And just like with exercise bikes, these flywheels come in various weights.
Having a heavier flywheel is usually an advantage because they tend to create a smoother pedaling feel (as well as provide a little more overall resistance).
Most respectable home ellipticals come with flywheels somewhere in the 20 – 30 lb range (Sole’s popular E35 comes with a 25 lb flywheel) and this is usually plenty heavy to offer a smooth feel.
With this in mind, consider that the AirGlide comes with a 32 lb flywheel.
This is about as heavy as any flywheel I’ve come across for an elliptical, matching the flywheel found on Sole’s E98 (which costs about $1k more).
So, the fact that the AirGlide comes with such a heavy flywheel is awesome, but I also like that it comes with 26 resistance levels because this gives us a lot of control over the intensity of each workout.
And as I’ve mentioned a few times already, the new feature on this elliptical is its ability to descend down to -5%, mimicking the feel for walking/jogging downhill.
It can also ascend up to 15% as well, which personally, I find more useful.
NordicTrack’s been innovative with their decline features (they first introduced us to this technology with their Commercial S22i), but honestly, it doesn’t do a lot for me.
I found it kinda awkward to be sloped downhill while pedaling on a bike, but I could see how it adds to the affect of following virtual terrains.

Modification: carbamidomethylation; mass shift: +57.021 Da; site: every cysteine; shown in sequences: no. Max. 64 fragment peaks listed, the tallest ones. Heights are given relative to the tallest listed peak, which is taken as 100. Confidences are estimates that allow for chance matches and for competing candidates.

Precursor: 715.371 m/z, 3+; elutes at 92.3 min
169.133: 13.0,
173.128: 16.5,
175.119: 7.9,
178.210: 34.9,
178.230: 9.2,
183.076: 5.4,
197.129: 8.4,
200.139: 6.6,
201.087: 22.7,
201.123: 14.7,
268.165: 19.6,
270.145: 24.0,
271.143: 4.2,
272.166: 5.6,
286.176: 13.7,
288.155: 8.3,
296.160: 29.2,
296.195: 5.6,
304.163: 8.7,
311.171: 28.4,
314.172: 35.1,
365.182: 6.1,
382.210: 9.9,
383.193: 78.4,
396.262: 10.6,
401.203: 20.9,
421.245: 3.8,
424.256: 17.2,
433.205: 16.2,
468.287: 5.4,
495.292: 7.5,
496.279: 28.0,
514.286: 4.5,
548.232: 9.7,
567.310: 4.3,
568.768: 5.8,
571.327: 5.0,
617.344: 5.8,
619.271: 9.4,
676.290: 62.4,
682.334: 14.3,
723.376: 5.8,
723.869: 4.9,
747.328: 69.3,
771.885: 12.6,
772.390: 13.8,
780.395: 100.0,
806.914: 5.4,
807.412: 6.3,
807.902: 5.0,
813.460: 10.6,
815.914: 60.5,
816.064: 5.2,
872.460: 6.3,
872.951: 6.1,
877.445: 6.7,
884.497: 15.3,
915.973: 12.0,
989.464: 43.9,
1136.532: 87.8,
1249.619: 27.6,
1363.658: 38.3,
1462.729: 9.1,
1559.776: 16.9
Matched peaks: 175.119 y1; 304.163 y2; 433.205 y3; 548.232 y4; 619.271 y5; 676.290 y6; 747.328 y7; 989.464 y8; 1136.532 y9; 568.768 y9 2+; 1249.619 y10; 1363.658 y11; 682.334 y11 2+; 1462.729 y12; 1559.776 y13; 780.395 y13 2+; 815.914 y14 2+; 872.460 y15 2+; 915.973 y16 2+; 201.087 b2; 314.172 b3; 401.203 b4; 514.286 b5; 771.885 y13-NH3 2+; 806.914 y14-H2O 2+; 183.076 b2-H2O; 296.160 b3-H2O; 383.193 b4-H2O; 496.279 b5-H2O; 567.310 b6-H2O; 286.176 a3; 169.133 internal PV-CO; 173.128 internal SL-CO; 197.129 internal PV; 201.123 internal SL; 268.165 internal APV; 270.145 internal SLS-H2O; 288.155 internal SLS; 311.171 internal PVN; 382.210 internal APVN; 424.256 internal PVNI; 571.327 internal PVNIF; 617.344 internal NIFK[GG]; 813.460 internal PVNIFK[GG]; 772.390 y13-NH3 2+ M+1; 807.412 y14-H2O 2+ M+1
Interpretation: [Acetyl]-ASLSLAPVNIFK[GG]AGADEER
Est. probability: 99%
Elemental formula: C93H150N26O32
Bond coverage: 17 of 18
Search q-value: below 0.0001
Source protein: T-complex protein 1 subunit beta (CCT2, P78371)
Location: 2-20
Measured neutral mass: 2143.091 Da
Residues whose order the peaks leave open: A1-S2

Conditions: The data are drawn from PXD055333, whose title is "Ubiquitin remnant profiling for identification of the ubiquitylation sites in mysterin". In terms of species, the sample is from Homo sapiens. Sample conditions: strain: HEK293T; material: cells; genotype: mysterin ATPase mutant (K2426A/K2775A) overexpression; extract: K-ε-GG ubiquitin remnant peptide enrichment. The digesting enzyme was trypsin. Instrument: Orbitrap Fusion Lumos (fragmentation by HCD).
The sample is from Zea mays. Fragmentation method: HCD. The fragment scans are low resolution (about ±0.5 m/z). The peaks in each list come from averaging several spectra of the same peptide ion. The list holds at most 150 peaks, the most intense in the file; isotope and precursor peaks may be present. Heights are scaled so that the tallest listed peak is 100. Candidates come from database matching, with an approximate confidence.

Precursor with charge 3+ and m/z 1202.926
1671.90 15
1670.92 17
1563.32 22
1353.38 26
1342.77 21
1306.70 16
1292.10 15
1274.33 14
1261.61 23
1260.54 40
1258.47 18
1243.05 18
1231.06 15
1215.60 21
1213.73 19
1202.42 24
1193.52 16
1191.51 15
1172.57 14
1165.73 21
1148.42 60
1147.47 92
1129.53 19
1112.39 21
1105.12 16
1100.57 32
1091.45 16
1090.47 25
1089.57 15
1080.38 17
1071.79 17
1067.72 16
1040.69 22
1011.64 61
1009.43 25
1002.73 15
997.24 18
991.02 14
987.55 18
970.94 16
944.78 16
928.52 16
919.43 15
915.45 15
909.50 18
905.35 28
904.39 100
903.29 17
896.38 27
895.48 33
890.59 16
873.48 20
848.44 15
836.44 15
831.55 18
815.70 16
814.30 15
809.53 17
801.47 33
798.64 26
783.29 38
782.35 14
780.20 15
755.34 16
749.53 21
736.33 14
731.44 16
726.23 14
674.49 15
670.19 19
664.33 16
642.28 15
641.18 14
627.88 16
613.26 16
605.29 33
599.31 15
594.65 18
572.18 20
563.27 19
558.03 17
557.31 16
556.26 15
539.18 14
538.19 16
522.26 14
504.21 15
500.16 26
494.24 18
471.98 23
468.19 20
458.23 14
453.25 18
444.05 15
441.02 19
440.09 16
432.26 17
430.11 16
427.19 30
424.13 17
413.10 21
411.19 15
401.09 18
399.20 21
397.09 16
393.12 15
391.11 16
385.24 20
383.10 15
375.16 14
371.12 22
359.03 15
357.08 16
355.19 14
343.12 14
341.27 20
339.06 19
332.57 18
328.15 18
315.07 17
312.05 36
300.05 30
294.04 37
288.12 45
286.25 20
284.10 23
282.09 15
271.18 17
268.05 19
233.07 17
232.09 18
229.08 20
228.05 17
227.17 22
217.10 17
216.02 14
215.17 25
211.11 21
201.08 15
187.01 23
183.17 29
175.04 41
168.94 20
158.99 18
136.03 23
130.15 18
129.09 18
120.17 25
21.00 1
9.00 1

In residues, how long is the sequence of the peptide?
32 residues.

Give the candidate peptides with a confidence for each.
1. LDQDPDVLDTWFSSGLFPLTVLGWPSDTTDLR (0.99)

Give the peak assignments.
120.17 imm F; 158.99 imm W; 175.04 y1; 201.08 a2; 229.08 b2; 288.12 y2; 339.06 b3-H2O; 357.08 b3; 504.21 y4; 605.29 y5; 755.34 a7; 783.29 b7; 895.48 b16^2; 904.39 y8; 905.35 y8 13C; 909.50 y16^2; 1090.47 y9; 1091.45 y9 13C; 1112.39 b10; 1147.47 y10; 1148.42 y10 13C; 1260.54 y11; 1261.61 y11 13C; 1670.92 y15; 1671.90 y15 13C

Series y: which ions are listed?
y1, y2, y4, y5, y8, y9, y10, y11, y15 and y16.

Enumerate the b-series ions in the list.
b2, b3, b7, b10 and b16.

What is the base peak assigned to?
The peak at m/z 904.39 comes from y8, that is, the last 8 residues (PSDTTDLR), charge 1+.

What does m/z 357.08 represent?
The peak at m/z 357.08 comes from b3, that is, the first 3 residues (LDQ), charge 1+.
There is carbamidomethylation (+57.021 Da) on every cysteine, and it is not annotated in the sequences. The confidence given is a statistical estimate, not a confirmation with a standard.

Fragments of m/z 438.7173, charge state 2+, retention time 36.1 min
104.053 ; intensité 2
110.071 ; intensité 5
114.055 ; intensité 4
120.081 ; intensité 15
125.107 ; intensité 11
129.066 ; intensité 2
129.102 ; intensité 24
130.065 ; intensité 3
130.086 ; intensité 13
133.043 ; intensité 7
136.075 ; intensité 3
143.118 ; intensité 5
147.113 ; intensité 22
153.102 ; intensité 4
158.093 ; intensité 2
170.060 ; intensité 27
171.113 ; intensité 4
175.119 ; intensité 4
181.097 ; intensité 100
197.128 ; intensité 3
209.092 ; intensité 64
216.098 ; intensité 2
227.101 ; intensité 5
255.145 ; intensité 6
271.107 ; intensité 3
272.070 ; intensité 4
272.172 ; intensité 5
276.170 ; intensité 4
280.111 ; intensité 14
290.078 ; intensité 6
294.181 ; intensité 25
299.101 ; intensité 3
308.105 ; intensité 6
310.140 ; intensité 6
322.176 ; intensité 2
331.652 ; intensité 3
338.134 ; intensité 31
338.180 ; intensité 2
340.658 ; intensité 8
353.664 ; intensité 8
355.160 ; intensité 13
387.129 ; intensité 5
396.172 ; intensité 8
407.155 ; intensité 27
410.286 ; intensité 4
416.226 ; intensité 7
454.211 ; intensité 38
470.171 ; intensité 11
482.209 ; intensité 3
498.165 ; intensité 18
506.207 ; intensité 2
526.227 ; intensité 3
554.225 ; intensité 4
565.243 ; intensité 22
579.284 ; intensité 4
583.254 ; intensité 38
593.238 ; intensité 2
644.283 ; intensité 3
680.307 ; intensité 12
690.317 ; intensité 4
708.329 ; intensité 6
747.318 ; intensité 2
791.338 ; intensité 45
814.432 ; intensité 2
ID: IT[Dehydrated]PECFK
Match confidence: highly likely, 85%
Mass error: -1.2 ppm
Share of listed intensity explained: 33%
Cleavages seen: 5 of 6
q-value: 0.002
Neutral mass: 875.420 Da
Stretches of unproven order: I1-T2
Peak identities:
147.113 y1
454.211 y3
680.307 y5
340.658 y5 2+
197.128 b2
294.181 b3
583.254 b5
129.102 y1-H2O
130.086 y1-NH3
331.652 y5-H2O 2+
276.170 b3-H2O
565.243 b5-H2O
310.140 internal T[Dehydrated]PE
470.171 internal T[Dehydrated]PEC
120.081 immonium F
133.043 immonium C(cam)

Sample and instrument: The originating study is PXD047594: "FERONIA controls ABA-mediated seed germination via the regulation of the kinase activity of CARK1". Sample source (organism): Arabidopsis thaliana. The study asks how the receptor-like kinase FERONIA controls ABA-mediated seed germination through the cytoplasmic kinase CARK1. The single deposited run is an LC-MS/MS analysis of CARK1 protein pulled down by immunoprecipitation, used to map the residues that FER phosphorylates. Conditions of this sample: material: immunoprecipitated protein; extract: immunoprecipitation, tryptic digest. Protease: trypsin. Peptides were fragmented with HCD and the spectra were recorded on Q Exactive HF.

Overall though, this elliptical scores very highly in this department – with a massive flywheel and plenty of resistance levels, you can expect a smooth ride on the AirGlide.
NordicTrack’s AirGlide 14i Elliptical comes with the following included features:
14″ HD touchscreen- this elliptical comes with a large, HD touchscreen console that makes it easy to select all workouts and see all metrics during use.
iFit- and of course, that wonderful console is there so you can access iFit, NordicTrack’s streaming service that gives you access to all the instructor-led workouts, metric tracking, scenic routes, and all that jazz. NordicTrack includes a free 30-day trial with purchase of the AirGlide, then you’d be responsible for the ongoing monthly membership fee if you wanted to continue using it.
Automatic Trainer Control- while using iFit, you can take advantage of the Automatic Trainer Control feature that lets the elliptical automatically adjust the resistance and incline settings to match your instructor’s cues. This is a cool feature that lets you simply start the workout and keep up, without having to mess around with changing settings.